Journal : Global Times (English) Date : Author : Zhang Sheng Page No. : NA
URL : NA
In mid-September 1962, Chairman Mao Zedong once told his colleagues, “I have already spent 10 days and nights to think about this issue, but I still fail to understand why Nehru chose to provoke us.” Fifty-eight years later, today’s Chinese people are sharing exactly the same confusion as Chairman Mao because of the current Indian administration’s almost irrationally aggressive provocations on the China-India border. There is a very unfortunate and worrisome phenomenon at the present that every peace-loving individual from China and India must be cautious about: the current situation is alarmingly similar to that of 1962.

The first similarity is the Indian government’s crude strategy of taking advantage of the international pressure currently being put on China in order to advance its own interest. In 1962, China went through probably its most isolated period: it was constantly in clashes with Western powers such as the US, which was also willing to support any state to contain China. Meanwhile, China was also just starting to break up with the Soviet Union in the Nikita Khrushchev era, which was once China’s main partner during the 1950s. India, on the other hand, was one of the founders of the Non-Aligned Movement and one of the leaders of the Third World.

In 1962, the Nehru administration naively attempted to take advantage of China’s disadvantaged international environment to advance India’s territorial claims. The result was India’s humiliating defeat. India consequentially lost its international status as a leading power of the Third World. The current Indian administration is adopting the same crude strategy and wishes to take advantage of the current China-US tensions.

But I would like to friendly remind India of the fact that the US has an unreliable historical record of abandoning its quasi-allies. Thus, India naively trusts the empty words of the so-called Indo-Pacific Strategy – which will achieve nothing except making India into a tool for the US agenda in the region.

The second similarity is the Indian Government’s aggressive stance and ignorance of friendly signals from the Chinese side. In April 1960, then Chinese premier Zhou Enlai and foreign minister Chen Yi visited India and participated in seven rounds of negotiations with Nehru, but the Nehru administration did not show any willingness to make concessions. Then Indian Vice president Sarvepalli Radhakrishnan even used China-India relations to totally dismiss Chinese territorial claims, “What are few square miles of territory, compared to the friendship of 400 million Indians?”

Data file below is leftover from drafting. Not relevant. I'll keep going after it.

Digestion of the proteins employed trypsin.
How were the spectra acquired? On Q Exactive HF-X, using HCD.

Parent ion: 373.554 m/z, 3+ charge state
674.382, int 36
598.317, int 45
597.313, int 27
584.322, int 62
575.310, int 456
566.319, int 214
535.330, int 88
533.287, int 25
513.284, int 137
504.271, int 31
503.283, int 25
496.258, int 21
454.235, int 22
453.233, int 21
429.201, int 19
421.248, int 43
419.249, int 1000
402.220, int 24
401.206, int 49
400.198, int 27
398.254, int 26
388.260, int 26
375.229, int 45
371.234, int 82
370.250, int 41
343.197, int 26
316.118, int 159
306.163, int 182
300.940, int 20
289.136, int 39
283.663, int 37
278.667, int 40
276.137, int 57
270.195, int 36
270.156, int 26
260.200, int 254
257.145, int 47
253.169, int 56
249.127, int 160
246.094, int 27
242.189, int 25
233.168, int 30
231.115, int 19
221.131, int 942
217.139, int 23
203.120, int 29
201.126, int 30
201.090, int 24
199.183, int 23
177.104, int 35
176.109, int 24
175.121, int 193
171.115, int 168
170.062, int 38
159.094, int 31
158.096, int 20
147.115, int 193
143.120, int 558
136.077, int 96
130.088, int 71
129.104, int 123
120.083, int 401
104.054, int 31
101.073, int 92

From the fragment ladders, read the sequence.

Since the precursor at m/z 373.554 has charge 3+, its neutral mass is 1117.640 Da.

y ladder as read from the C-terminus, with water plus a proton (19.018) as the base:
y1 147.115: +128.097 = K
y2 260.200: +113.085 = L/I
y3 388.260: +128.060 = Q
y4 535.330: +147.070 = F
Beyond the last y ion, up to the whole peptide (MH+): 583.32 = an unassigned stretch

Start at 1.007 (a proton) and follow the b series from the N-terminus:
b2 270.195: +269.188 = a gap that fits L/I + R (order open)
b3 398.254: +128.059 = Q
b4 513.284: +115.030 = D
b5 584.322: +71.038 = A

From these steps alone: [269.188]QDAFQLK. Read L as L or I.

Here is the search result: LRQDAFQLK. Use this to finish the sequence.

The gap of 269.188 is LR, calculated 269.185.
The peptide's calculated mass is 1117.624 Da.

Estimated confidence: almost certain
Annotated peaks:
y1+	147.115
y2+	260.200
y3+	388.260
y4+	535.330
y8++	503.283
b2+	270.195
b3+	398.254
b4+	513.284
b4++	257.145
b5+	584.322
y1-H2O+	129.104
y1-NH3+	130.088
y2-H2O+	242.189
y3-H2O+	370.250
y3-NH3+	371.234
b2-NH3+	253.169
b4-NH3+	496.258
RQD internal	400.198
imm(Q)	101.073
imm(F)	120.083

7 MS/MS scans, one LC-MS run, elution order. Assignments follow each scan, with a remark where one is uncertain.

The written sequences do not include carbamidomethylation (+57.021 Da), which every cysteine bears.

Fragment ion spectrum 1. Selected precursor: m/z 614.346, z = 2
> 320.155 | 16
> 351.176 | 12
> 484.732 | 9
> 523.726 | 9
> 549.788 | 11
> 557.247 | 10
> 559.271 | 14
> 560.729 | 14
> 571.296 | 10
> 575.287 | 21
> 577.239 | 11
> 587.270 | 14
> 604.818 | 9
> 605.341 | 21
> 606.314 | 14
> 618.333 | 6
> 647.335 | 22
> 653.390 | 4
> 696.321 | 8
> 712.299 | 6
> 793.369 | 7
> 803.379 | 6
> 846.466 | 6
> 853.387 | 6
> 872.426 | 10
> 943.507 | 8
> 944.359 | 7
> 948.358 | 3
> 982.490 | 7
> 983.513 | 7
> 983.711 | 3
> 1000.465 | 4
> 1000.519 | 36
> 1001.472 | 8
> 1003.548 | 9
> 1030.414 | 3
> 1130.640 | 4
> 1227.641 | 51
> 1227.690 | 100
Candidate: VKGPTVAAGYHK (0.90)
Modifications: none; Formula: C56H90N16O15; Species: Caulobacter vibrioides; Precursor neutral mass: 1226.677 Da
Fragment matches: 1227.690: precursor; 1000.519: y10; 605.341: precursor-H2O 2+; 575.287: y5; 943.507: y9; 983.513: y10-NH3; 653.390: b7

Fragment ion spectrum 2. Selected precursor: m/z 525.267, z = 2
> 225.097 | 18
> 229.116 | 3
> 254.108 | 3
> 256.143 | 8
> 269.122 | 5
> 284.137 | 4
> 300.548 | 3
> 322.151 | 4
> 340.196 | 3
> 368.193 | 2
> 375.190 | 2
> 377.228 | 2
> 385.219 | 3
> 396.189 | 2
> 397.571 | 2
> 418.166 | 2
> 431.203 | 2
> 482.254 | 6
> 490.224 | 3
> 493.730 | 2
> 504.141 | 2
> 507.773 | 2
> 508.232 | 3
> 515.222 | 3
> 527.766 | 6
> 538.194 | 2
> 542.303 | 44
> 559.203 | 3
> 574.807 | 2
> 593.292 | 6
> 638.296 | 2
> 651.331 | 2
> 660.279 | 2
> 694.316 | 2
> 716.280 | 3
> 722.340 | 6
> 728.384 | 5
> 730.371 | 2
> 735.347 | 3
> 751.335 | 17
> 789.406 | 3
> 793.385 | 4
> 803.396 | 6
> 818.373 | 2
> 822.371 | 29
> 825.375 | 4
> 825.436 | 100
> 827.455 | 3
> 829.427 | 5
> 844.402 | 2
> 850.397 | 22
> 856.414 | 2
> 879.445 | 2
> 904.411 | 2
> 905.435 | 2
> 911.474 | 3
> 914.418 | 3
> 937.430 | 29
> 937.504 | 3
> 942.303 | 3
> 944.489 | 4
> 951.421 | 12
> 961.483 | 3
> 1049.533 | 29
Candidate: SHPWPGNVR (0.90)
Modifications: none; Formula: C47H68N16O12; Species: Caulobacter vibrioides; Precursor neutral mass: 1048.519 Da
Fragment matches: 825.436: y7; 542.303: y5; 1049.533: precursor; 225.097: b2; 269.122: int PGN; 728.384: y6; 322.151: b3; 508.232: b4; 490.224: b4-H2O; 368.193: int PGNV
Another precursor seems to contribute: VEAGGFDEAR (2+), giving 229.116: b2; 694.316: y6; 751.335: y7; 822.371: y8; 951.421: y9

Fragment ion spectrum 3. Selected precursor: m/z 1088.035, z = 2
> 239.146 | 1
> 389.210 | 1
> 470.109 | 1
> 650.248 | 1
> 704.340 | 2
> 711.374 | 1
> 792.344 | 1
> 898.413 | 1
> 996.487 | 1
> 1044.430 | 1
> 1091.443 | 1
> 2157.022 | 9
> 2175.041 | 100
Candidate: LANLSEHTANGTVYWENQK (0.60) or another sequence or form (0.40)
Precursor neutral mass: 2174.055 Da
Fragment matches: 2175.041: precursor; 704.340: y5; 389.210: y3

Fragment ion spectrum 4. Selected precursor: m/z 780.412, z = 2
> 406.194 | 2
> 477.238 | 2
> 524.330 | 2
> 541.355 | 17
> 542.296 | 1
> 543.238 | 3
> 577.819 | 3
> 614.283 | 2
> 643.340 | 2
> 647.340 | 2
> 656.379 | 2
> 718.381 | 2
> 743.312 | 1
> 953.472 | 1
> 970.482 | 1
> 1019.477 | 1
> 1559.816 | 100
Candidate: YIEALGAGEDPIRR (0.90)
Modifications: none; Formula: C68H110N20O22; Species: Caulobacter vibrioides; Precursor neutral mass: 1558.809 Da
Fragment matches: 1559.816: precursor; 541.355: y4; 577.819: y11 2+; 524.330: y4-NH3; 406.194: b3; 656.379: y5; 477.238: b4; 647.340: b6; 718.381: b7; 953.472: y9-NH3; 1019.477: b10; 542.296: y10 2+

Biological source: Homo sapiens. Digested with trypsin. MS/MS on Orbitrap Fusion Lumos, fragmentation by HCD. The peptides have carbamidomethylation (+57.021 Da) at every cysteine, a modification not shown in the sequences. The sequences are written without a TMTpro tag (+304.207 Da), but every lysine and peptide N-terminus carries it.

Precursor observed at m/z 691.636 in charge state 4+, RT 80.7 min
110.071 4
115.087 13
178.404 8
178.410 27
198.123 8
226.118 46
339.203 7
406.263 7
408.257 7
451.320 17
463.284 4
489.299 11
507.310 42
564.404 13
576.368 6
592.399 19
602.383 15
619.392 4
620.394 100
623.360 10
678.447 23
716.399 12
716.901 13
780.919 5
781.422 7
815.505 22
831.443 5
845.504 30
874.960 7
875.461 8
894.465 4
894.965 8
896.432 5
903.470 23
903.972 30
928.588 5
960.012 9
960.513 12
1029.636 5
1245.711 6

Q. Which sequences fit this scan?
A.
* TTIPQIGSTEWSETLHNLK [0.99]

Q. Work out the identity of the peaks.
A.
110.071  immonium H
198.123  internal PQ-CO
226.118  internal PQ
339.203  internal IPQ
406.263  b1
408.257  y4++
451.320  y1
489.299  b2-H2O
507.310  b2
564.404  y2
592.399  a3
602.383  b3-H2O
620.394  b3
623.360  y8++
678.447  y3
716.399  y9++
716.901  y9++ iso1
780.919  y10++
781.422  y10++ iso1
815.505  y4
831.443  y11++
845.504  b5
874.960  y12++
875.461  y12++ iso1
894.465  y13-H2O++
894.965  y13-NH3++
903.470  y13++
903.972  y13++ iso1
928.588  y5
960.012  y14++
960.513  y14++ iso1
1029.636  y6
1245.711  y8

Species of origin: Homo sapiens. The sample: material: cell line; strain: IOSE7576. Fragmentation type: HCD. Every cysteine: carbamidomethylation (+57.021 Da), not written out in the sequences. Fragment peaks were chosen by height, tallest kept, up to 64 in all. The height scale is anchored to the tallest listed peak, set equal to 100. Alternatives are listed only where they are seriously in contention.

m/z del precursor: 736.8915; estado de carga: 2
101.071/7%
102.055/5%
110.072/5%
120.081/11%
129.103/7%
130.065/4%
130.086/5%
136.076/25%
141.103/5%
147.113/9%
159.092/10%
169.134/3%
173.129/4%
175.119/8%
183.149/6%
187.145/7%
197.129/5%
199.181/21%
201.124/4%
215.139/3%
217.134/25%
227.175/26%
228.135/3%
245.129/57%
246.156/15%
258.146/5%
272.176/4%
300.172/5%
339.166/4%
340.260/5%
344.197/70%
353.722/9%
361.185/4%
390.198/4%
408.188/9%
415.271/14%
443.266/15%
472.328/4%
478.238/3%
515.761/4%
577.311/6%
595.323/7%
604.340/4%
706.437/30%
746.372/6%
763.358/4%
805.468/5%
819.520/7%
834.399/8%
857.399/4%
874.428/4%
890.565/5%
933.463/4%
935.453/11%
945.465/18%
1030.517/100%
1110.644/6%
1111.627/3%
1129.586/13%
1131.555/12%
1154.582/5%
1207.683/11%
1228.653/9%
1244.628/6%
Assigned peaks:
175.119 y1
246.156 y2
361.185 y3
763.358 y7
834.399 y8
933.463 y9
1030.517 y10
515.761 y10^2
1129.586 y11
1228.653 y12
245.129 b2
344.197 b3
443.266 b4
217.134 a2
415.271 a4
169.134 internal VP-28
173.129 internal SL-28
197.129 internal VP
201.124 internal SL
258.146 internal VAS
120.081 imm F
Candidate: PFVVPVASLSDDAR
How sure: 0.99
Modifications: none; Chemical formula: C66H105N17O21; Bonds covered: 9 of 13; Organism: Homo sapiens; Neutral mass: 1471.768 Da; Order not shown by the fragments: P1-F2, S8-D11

Before the war broke out in 1962, Zhou wrote three letters to Nehru in October, attempting to stop the wheel of war by demonstrating Chinese desire for peace and friendliness. Nehru and his defense minister Krishna Menon, however, adopted the “Forward Policy” and frequently used aggressive rhetoric such as “wiping out the Chinese army” in public speeches despite the fact that they were not prepared for an actual war.

Similarly, certain officials in the current Indian administration have inherited this irresponsible attitude from the Nehru administration regarding border conflicts. Many Indian officials, including current Indian Defense Minister Rajnath Singh, have been stressing that India is no longer the India of 1962, explicitly encouraging nationalist zeal and over-confidence in Indian society.

The third similarity is that the Chinese side always feels confused about India’s aggressive behaviors on the border issue. As aforementioned, Chairman Mao was quite confused why Nehru would choose to provoke China. India’s provocation was totally unnecessary because China, as a strong supporter for the Non-Aligned Movement in the 1960s, was seriously willing to temporarily put aside territorial disputes in order to deepen its cooperation with India. Therefore, such provocation was also totally harmful to India’s own interests because it was not in an advantageous position in terms of a military competition with China.

Today, Chinese people also fail to understand why India is launching this irrational aggression. But back then in 1962, China was somewhat internationally isolated and domestically slowly recovering from the famine caused by three years of natural disaster (1959-61). China today is a truly influential and prosperous country. In fact, it is the only state in the G20 that has positive second quarter GDP growth in 2020.

India, on the other hand, now has the second highest number of confirmed COVID-19 cases and is horribly suffering from a severe economic crisis. Militarily provoking China with such a disadvantaged position will only bring harm and suffering to the Indian people. Thus, all peace-loving people from China and India must unite to oppose the military adventurism exercised by the current Indian administration.

The author is a research fellow of the Chengdu Institute of World Affairs. 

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